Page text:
Sunday, September 10, 2006

How to Be a Working Artist--and Stay Sharp

Instead of declining into retirement with age-appropriate activities like cruises, golf, and watching the world go by, move to a community of like-minded souls focused on active lives of creativity and participation. Add in some professional experts for advice and guidance and you have a shot at a spectacular new career. You'll also start reversing general decline of the body, mind, and spirit and preventing future health issues. And you may very well be paid handsomely for your work as playwright, radio personality, artist, composer, or musician.

A front-page NY Times article today by Patricia Leigh Brown, "At New Rentals, the Aim Is to Age with Creativity" highlights a study jointly sponsored by George Washington University and The National Endowment for the Arts called "The Creativity and Aging Study." As Dr. Gene Cohen, one of the directors of the study, says in a summary of the results of this first two-year research of its kind, "Awareness that there is no age limit to tapping human potential affects not only how we view and prepare for our own future development, but it also influences how society nurtures and benefits from its older human resources." Also interesting is that many of the participants had already lived "normal" lifespans and were in their 80s and 90s at the time of the study. So what will happen when Boomers, the first of whom are now reaching 60, demand to be heard--creatively, politically, and as wage-earners? I think we're in for some exciting times.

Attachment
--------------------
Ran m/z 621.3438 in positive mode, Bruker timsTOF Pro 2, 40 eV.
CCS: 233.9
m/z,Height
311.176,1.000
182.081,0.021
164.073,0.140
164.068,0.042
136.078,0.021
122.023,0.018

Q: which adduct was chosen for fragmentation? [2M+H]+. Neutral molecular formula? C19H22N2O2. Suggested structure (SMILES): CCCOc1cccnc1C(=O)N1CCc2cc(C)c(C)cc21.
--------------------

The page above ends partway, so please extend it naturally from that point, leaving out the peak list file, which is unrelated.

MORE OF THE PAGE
Dr. Cohen adds in the NY Times article, “We’re thinking beyond the problems of aging to its potential. . . . What’s emerging is a very talented group of people who are an under-recognized national resource.”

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